Gospel of Luke Questions
Bring on the tough stuff - there’s not just one right answer.
- In the opening pages of Luke's gospel, angels, Mary, Zechariah, and Simeon ambitiously announce the joy, justice, fulfillment, and redemption that are supposed to come with the arrival of Jesus (1:13-17, 30-33, 46-55, 68-79; 2:10-14, 29-32). What are the big obstacles, challenges, and reversals that get in the way before this can happen? How does Luke come to terms with all the roadblocks?
- Re-read Luke's account of the first Christmas (1-2). What surprises you about this version of the super well-known story? What has our popular Christmas-time culture gotten wrong or totally missed? And we're not talking about Santa.
- What role does Luke envision for non-Jews (a.k.a. Gentiles)?
- Timeline time. Create a timeline of the major events—past and future—treated in Luke's gospel. Make sure to plot out the life of Jesus, the destruction of Jerusalem, the expected return of Jesus, and the arrival of God's kingdom. Where is the present for Luke when he was writing?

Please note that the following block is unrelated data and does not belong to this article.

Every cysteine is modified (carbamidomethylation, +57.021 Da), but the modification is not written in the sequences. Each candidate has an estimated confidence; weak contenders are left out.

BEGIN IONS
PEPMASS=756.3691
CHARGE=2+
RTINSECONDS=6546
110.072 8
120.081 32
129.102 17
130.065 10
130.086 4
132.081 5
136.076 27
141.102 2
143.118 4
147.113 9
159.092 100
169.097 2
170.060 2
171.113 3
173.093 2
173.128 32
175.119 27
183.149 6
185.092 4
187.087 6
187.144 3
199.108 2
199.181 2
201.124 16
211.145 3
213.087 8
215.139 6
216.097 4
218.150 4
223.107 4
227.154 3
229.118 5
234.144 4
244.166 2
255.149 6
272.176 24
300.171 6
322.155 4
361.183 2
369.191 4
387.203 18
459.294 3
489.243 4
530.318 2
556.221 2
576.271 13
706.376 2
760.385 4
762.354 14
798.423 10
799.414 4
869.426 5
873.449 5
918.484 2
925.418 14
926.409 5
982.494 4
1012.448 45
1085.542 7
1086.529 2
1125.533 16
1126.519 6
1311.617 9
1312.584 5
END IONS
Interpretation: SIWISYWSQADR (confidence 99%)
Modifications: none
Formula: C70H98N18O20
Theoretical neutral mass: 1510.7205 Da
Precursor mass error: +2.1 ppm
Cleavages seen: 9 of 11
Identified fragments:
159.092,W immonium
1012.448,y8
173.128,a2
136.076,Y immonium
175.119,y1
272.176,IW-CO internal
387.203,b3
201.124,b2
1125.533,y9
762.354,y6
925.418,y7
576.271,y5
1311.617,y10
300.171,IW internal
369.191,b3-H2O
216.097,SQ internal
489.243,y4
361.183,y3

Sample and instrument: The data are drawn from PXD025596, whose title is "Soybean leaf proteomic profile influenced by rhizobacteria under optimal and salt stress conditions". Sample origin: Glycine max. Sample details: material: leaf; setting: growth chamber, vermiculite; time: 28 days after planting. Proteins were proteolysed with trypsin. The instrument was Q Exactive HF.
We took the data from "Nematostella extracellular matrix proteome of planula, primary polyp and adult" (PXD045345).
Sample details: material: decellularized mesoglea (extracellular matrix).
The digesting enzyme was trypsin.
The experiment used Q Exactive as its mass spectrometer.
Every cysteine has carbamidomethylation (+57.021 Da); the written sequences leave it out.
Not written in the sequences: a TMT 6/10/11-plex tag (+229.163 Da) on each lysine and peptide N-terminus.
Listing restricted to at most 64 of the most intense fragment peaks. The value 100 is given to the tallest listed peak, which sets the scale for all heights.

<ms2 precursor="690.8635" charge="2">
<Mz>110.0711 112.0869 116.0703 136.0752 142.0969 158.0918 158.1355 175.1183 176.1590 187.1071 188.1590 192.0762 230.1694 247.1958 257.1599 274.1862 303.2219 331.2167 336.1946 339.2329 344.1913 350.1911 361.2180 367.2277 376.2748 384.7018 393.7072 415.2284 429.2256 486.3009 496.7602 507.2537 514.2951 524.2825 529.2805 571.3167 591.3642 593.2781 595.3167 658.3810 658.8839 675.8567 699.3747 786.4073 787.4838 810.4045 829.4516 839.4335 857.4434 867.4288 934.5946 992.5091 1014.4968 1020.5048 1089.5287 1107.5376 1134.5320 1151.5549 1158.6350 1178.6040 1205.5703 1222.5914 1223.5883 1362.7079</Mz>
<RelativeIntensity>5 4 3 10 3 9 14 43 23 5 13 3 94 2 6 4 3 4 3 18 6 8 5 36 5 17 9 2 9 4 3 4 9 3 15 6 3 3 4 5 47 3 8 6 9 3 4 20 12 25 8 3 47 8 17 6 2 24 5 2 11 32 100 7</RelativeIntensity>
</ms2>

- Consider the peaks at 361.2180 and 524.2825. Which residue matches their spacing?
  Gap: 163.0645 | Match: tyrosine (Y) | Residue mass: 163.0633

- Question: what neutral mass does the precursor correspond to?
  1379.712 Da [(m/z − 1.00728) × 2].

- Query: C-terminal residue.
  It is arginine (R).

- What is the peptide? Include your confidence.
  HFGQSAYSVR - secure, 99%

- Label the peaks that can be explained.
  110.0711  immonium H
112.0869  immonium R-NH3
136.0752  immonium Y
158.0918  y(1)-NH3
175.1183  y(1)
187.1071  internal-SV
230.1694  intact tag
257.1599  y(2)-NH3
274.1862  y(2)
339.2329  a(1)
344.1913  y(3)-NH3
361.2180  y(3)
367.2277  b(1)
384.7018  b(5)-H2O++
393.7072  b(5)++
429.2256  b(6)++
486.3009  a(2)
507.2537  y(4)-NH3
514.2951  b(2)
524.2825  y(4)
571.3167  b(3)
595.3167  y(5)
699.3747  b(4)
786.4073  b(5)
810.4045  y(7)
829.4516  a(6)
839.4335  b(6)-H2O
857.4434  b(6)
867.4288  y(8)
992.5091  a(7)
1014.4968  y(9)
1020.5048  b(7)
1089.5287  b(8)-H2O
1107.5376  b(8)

- Is the arrival of God's kingdom expected soon, in the far or near future, or is it already a reality in the present? What is supposed to happen when Jesus returns? Full disclosure: there's no right answer.
- What does it mean to pray in Luke's gospel? Who prays? What do they say? Why do they do it?
- How does Luke characterize the Jewish leaders and the Jewish people in general? Would you say Luke is resentful? Angry? Cynical? Compassionate?
- What does Jesus say about wealth in Luke's gospel? What would it look like to offer a "Lukan interpretation" of the Markets or Business sections of the Wall Street Journal or New York Times?
- What is Luke's vision, understanding, or "naming" of God? Don't avoid the toughies (19:11-27, for instance) in favor of all this "Father" business.
- Re-write the Parable of the Good Samaritan (10:30-36), but in modern lingo. Who today might play the role of the priest, Levite, and Samaritan?
- How does Luke characterize the disciples? Are they examples for imitation? Kind of dense? Works in progress? How does Luke treat their failures—especially in 22:21-62—and what role does he see for them after the story is over?
Next Page: Best of the Web
Previous Page: In Practice